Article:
Disability Appeals in North Carolina  -   33 Years Experience
David R. Paletta
Disability Attorney

Raleigh, Durham, Chapel Hill, Boone
North Carolina

(919) 491-5643

Why I decline cases.

Published by David Paletta

I have been practicing law for 34 years.  One of the most difficult aspects of my practice is I must turn down many prospective clients who contact me.  The purpose of this article is to explain the most common reasons I do not accept a case.

1.  Due to a heavy caseload and pressing deadlines, I often do not have time to take on a new case.  I spend a large amount of time on each and every case.  I do not use a paralegal.  This limits the number of cases I can accept.  If I take on too many cases, then I do not have enough time to give each case the legal effort it deserves.

2.  I do not think the caller is disabled.  I stated in a prior blog that seeking disability should be the last resort.  Some callers pursue disability as the 1st response to a medical problem, before they have fully explored medical treatment for their illness.  Most medical problems can be managed with treatment and allow the individual to work.

3.   I can not win the case because of the "12 month rule".  One requirement for Social Security disability is the impairment must last or be expected to last for 12 months.  Sometimes an individual is completely disabled for a while but is able to return to work within 12 months from the onset of the injury or illness.  SSA does not provide "short term" disability.

4.  I can not win the case because the medical records do not document disability.  The individual seeking disability benefits has the burden to prove disability.  Medical records are necessary to prove a severe impairment.  Most callers are indigent, do not have insurance and cannot afford medical treatment.  I understand this.  But my understanding has never won a case.  I must have medical records to win a case.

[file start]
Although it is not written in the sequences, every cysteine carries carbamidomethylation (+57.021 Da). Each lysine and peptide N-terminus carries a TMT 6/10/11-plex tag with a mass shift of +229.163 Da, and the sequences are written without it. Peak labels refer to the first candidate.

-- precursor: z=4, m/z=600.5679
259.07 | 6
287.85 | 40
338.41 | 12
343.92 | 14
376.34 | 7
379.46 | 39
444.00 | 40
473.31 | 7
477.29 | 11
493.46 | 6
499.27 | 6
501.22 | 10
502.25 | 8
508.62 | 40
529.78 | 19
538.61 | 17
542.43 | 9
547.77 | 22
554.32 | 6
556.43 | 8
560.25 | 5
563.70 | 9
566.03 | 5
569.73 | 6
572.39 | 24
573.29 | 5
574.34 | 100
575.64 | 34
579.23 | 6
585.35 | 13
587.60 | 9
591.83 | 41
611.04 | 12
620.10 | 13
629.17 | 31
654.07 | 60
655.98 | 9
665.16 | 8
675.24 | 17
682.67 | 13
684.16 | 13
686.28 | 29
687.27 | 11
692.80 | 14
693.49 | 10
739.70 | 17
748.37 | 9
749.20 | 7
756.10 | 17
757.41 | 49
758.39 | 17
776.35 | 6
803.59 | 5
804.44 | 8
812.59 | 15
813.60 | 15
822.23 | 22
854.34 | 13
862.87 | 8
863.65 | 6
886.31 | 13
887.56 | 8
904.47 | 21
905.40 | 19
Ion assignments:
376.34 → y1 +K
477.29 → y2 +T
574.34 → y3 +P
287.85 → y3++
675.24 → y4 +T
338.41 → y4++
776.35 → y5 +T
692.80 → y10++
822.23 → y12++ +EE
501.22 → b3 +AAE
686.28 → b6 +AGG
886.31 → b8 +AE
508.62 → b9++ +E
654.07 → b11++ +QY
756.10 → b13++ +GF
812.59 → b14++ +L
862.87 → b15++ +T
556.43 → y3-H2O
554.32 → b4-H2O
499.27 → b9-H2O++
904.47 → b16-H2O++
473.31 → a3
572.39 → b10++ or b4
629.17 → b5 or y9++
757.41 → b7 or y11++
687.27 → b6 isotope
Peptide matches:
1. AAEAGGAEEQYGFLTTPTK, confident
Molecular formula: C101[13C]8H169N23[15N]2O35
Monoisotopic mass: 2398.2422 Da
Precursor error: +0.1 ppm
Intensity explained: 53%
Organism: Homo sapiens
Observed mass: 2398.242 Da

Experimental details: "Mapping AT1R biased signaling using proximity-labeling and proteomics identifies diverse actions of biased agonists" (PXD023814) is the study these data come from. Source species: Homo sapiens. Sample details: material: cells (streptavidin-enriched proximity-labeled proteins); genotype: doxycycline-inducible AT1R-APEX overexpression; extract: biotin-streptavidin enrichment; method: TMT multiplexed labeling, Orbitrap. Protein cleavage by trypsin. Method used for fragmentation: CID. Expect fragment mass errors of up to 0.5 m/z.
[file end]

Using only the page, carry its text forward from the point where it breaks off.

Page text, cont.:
5.  I do not accept many cases for individuals younger than 40.  Even though my career is devoted to helping impaired individuals obtain disability benefits, I believe in some cases disability benefits do more harm than good.  Getting money for not working can take away a person's motivation to get better and return to work.  Earning income from work is fundamentally good.  It is far more financially rewarding than drawing disability.  Moreover, work promotes independence, self esteem and self worth.  

6.  The caller applied for disability when his/her unemployment benefits stopped.  To get unemployment one must certify to the State of NC that you are able to work.  To get disability one must certify to the Federal government that you can NOT work.  In my opinion, an individual must either choose unemployment or disability because you can not be able to work and disabled at the same time.  Many disability attorneys disagree with me on this, but this is what I believe.

There are more reasons why I decline cases.  Case analysis is complex.  I must make quick judgment calls with too little information and too little time.  

If I decline your case, I encourage you to call the lawyer referral service of the National Organization of Social Security Claimants' Representatives (NOSSCR) at (800) 431-2804 and get a 2nd opinion.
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